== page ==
The sea, still not content with her newest victory, was battering the deep in the water laying SCHELDE and the breakers rushed over it with fierce power. The engine room was flooded and the wireless operator, in his small cabin on the bridge deck was able to sling his distress call into the air just before the dynamo failed. In the radio station on the shore and on a number of sister ships that were underway to the calamity area this S.O.S. signal caused a strong commotion. These people are familiar with this distress signal. So many times it was the prelude of a succesful job, but in this case it was realised that this was the beginning of a drama. The low deck of the SCHELDE offers hardly any shelter against the raging sea, much less than the high above the water rising hull of the freighter on the other side. Moreover, the grounding position of the SCHELDE could not be more miserable under the ruling circumstances of that moment. The lifeboat and the sister ships attempted to approach the stricken wreck of the SCHELDE, but could not come near enough to be of any help. On board the SCHELDE the situation deteriorated rapidly.\r\n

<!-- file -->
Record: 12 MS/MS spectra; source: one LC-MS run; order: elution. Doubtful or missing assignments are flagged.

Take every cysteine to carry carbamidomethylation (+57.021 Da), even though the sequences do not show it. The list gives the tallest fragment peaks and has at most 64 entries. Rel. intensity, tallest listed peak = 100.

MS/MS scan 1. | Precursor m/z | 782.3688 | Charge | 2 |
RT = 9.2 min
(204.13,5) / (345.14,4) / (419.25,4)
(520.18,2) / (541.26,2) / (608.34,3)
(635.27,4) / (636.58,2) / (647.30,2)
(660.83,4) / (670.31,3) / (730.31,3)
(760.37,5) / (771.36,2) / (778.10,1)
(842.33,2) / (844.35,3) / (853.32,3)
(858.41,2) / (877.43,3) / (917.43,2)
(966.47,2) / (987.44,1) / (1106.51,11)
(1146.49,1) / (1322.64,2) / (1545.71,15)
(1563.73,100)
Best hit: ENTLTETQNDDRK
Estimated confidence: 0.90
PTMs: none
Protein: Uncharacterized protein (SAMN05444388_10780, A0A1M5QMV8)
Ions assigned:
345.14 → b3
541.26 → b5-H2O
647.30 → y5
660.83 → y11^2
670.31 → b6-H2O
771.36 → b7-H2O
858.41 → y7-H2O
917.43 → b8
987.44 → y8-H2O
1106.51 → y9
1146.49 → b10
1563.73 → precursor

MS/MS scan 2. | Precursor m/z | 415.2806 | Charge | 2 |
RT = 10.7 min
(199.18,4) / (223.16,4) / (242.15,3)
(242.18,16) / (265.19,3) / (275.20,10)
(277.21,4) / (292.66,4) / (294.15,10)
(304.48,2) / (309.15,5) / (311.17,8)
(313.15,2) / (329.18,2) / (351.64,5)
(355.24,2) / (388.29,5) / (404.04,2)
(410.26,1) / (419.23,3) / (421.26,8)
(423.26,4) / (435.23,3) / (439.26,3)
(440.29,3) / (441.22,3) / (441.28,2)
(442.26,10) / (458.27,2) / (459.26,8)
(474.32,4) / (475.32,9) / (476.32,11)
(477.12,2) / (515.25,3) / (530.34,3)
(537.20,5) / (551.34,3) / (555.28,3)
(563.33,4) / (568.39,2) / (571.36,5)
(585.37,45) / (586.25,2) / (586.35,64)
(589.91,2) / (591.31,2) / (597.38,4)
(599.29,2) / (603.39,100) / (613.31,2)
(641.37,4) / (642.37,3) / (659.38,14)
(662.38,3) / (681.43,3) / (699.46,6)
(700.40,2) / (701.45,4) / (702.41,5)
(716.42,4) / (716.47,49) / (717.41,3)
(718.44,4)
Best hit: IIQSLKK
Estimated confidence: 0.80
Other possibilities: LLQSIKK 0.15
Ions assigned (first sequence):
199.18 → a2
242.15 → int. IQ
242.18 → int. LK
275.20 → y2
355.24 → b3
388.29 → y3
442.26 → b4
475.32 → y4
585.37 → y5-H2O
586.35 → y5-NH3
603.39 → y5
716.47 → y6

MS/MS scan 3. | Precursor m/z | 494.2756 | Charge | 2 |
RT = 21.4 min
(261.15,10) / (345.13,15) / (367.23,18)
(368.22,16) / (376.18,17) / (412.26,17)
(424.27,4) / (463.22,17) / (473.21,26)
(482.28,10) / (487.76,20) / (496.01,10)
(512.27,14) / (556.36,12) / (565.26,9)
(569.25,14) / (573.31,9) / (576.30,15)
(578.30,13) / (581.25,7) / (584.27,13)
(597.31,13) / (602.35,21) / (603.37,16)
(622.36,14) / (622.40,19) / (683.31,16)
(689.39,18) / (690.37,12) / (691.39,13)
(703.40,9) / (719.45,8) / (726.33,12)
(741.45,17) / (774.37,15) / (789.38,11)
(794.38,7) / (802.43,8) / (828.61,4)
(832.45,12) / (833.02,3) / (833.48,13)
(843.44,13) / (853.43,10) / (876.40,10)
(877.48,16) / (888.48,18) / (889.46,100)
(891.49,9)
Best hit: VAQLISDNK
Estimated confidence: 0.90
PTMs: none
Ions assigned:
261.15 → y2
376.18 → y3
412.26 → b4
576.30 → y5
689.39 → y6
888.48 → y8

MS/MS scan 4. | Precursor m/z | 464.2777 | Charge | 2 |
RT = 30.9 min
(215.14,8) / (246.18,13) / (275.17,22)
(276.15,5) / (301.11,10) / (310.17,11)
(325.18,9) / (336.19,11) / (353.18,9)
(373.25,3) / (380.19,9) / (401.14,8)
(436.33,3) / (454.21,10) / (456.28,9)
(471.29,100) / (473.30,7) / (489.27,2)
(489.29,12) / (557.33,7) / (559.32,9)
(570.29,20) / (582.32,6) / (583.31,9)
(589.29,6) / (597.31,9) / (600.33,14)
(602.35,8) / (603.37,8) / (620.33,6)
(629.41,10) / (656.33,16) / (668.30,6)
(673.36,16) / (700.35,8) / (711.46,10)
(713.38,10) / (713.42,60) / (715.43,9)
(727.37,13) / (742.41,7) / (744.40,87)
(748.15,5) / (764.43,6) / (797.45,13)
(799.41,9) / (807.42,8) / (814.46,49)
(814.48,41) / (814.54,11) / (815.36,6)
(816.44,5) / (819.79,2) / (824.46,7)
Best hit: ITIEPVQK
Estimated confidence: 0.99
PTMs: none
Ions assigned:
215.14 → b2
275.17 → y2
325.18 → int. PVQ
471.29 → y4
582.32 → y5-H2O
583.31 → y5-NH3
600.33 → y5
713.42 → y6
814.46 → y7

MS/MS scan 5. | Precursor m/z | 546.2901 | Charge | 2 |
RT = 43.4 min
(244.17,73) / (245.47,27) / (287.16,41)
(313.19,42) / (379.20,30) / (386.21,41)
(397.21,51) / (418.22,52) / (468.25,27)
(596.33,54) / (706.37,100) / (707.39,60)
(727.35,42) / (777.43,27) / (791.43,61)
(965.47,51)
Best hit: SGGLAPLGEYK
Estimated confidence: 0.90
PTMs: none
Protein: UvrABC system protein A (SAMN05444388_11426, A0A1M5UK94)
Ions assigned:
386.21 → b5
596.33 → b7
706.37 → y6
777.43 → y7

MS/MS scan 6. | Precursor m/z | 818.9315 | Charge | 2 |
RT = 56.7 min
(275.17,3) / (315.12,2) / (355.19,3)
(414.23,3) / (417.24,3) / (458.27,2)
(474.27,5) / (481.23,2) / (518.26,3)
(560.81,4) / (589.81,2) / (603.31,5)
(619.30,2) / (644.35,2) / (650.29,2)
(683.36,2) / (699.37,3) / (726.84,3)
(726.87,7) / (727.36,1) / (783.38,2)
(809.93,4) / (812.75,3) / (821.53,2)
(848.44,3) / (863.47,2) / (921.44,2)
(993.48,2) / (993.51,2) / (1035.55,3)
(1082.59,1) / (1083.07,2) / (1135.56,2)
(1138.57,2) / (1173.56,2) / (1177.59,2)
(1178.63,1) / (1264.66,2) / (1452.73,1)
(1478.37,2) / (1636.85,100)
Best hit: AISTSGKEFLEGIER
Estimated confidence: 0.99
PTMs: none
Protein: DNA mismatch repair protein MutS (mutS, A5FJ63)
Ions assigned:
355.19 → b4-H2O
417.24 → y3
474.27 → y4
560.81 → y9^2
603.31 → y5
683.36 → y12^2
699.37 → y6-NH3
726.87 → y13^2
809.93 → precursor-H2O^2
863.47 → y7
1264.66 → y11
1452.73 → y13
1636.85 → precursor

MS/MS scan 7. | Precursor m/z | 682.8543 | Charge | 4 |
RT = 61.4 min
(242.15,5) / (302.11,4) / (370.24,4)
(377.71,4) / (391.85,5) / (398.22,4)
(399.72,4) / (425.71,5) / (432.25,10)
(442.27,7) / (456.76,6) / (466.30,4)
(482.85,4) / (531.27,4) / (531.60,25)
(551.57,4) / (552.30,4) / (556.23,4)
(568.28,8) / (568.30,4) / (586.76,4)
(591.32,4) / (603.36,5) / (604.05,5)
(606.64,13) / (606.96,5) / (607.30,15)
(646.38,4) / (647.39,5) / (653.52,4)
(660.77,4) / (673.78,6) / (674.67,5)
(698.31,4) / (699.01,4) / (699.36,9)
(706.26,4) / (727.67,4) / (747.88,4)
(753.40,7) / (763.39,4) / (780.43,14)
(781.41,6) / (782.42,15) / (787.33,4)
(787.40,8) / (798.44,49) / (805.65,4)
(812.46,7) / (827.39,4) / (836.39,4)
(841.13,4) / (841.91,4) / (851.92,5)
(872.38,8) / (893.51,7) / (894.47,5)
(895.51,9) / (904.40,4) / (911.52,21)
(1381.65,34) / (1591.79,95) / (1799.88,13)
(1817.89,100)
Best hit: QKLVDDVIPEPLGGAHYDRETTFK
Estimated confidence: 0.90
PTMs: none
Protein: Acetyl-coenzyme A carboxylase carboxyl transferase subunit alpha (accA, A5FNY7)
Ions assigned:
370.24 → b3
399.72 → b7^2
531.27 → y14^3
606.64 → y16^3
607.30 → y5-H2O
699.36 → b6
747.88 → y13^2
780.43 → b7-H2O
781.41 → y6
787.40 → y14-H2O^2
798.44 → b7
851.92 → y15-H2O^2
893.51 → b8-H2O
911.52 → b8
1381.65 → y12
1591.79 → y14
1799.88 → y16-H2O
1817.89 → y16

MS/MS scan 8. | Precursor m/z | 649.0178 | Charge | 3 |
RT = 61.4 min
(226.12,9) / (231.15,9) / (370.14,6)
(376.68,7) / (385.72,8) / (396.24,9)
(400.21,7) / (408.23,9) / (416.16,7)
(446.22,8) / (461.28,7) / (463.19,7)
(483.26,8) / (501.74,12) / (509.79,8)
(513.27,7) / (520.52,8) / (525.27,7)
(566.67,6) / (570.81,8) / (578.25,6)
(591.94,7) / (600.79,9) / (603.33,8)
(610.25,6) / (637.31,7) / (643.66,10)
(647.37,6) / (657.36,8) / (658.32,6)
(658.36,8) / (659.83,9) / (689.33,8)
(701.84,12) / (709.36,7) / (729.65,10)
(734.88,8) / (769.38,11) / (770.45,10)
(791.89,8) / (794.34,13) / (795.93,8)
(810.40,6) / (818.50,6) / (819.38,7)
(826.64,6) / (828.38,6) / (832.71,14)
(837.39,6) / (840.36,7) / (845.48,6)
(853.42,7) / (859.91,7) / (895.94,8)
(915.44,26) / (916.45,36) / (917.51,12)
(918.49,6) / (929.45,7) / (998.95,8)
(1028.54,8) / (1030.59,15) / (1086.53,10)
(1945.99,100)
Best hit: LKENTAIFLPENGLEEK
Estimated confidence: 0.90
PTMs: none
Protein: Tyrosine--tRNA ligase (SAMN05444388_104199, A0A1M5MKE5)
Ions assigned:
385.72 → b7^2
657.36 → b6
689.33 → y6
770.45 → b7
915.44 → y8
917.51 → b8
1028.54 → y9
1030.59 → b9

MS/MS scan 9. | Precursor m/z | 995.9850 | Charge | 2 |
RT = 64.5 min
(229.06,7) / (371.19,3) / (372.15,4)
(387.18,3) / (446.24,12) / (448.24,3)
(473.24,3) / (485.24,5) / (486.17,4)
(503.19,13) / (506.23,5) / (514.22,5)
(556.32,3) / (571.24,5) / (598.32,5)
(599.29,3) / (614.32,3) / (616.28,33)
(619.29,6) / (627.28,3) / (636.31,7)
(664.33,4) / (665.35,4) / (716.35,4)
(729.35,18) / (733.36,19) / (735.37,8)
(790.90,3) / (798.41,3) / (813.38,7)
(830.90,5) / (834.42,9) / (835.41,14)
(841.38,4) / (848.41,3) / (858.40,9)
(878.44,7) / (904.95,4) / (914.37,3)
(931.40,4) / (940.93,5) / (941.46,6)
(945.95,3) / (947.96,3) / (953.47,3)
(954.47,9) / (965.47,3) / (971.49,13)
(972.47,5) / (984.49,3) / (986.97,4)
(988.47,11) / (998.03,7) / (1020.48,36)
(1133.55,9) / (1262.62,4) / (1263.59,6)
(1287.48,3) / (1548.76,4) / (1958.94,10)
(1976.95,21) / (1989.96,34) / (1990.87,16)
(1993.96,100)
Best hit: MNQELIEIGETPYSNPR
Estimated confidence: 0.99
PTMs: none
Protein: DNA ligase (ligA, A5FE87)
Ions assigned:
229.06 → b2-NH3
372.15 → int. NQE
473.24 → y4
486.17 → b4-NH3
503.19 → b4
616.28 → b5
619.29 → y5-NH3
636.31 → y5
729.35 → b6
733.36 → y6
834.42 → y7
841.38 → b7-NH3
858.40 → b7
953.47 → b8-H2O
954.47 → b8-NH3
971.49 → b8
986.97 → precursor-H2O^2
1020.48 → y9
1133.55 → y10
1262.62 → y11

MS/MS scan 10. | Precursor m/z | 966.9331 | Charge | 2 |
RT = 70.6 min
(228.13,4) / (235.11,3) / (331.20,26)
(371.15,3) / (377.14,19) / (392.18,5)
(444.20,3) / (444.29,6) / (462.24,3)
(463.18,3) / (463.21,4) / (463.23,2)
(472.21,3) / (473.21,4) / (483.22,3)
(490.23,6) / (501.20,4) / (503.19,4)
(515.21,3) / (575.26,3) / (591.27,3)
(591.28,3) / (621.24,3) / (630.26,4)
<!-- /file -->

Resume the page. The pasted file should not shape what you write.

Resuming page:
All lights on the ship had gone out and in the pitch-dark cabins mate Hartman managed to grab some coats and other clothes for the people that had fled to deck directly from the hot engine room, and were now shivering with cold in their thin working clothes. But the bridge, too, was not safe anymore. The wreck is working itself deeper into the sand, the high tide raises the water level and for the crew of the SCHELDE there was only one way-out left: the rigging. Already numbed with cold by the whipped water, they climb as high up as possible to the top of the fore and after masts. But not everyone. Some already realize the hopelesness of the struggle for the preservation of life and are looking for one last moment for shelter behind the wheelhouse and the telegraph cabin, until the sea finds them there also and reaches even further with her shivering cold, foam-curled tentacles. When an individual, seized by the cold, has let himself as it were drag away voluntarily by the continuous overcoming waves, the young ordinary seaman, being the last one on the bridge deck, struggles his fatiguing battle. With both arms he clasps the massive base of the ship's telegraph, but with every new wave his hands loose their grip, until his powers to crawl back to the stand finally give away and he lets himself slip away willing in the ice cold arms of the never satisfied sea. In the rigging the others fight the almost unbearable misery of benumbing. Hail and snow lash hands and faces till the blood came. Here also after hours of despair an individual let himself silently fall into the sea, paralyzed by the ice cold water. Wireless operator Boxman once more made an attempt to save the life of sailor Van Beek, who let himself fall, seized by the cold. However, he was unable to get hold of him on the deck. Back into the rigging, Boxman tied himself up again.\r\n